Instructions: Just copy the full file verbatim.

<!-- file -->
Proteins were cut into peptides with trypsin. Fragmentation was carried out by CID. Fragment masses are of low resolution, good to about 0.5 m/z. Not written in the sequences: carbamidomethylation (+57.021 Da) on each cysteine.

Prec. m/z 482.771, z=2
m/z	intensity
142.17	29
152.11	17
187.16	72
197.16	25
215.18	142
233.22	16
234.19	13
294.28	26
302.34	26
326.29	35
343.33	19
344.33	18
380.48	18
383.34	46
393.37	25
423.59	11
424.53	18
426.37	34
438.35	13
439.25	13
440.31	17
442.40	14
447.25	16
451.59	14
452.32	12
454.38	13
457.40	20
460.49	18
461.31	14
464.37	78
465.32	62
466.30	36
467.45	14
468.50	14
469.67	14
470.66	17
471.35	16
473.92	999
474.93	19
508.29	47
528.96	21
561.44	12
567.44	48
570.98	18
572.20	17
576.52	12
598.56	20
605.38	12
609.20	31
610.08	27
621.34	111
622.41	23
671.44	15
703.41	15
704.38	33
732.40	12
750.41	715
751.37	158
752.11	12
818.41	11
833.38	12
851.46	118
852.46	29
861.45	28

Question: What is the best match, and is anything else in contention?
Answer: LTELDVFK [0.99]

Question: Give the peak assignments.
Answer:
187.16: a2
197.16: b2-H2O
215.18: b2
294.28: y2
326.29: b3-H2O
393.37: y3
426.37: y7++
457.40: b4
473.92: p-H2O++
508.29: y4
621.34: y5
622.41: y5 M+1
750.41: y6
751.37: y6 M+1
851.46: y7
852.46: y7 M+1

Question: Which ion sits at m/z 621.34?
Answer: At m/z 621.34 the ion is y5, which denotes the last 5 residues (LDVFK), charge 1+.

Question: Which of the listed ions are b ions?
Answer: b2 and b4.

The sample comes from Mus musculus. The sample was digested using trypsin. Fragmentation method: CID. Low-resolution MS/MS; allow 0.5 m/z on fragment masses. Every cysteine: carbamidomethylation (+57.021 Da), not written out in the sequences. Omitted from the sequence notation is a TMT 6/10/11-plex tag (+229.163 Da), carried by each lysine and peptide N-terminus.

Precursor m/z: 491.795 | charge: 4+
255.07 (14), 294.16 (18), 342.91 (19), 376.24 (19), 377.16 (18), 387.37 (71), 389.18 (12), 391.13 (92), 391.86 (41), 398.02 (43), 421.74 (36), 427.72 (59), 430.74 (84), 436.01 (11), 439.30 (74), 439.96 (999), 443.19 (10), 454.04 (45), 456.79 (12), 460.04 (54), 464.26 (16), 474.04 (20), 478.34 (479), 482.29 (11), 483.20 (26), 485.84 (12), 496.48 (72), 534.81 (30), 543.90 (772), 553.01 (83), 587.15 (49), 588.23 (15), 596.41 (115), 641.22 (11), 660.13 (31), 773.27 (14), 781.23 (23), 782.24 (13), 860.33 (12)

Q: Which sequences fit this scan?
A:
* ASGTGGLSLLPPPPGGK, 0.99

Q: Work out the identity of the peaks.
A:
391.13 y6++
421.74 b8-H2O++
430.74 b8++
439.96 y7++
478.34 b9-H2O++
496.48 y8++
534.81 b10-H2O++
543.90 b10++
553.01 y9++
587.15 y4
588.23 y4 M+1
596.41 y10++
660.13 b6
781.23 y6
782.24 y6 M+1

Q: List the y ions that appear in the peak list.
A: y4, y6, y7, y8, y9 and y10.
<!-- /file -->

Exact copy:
Proteins were cut into peptides with trypsin. Fragmentation was carried out by CID. Fragment masses are of low resolution, good to about 0.5 m/z. Not written in the sequences: carbamidomethylation (+57.021 Da) on each cysteine.

Prec. m/z 482.771, z=2
m/z	intensity
142.17	29
152.11	17
187.16	72
197.16	25
215.18	142
233.22	16
234.19	13
294.28	26
302.34	26
326.29	35
343.33	19
344.33	18
380.48	18
383.34	46
393.37	25
423.59	11
424.53	18
426.37	34
438.35	13
439.25	13
440.31	17
442.40	14
447.25	16
451.59	14
452.32	12
454.38	13
457.40	20
460.49	18
461.31	14
464.37	78
465.32	62
466.30	36
467.45	14
468.50	14
469.67	14
470.66	17
471.35	16
473.92	999
474.93	19
508.29	47
528.96	21
561.44	12
567.44	48
570.98	18
572.20	17
576.52	12
598.56	20
605.38	12
609.20	31
610.08	27
621.34	111
622.41	23
671.44	15
703.41	15
704.38	33
732.40	12
750.41	715
751.37	158
752.11	12
818.41	11
833.38	12
851.46	118
852.46	29
861.45	28

Question: What is the best match, and is anything else in contention?
Answer: LTELDVFK [0.99]

Question: Give the peak assignments.
Answer:
187.16: a2
197.16: b2-H2O
215.18: b2
294.28: y2
326.29: b3-H2O
393.37: y3
426.37: y7++
457.40: b4
473.92: p-H2O++
508.29: y4
621.34: y5
622.41: y5 M+1
750.41: y6
751.37: y6 M+1
851.46: y7
852.46: y7 M+1

Question: Which ion sits at m/z 621.34?
Answer: At m/z 621.34 the ion is y5, which denotes the last 5 residues (LDVFK), charge 1+.

Question: Which of the listed ions are b ions?
Answer: b2 and b4.

The sample comes from Mus musculus. The sample was digested using trypsin. Fragmentation method: CID. Low-resolution MS/MS; allow 0.5 m/z on fragment masses. Every cysteine: carbamidomethylation (+57.021 Da), not written out in the sequences. Omitted from the sequence notation is a TMT 6/10/11-plex tag (+229.163 Da), carried by each lysine and peptide N-terminus.

Precursor m/z: 491.795 | charge: 4+
255.07 (14), 294.16 (18), 342.91 (19), 376.24 (19), 377.16 (18), 387.37 (71), 389.18 (12), 391.13 (92), 391.86 (41), 398.02 (43), 421.74 (36), 427.72 (59), 430.74 (84), 436.01 (11), 439.30 (74), 439.96 (999), 443.19 (10), 454.04 (45), 456.79 (12), 460.04 (54), 464.26 (16), 474.04 (20), 478.34 (479), 482.29 (11), 483.20 (26), 485.84 (12), 496.48 (72), 534.81 (30), 543.90 (772), 553.01 (83), 587.15 (49), 588.23 (15), 596.41 (115), 641.22 (11), 660.13 (31), 773.27 (14), 781.23 (23), 782.24 (13), 860.33 (12)

Q: Which sequences fit this scan?
A:
* ASGTGGLSLLPPPPGGK, 0.99

Q: Work out the identity of the peaks.
A:
391.13 y6++
421.74 b8-H2O++
430.74 b8++
439.96 y7++
478.34 b9-H2O++
496.48 y8++
534.81 b10-H2O++
543.90 b10++
553.01 y9++
587.15 y4
588.23 y4 M+1
596.41 y10++
660.13 b6
781.23 y6
782.24 y6 M+1

Q: List the y ions that appear in the peak list.
A: y4, y6, y7, y8, y9 and y10.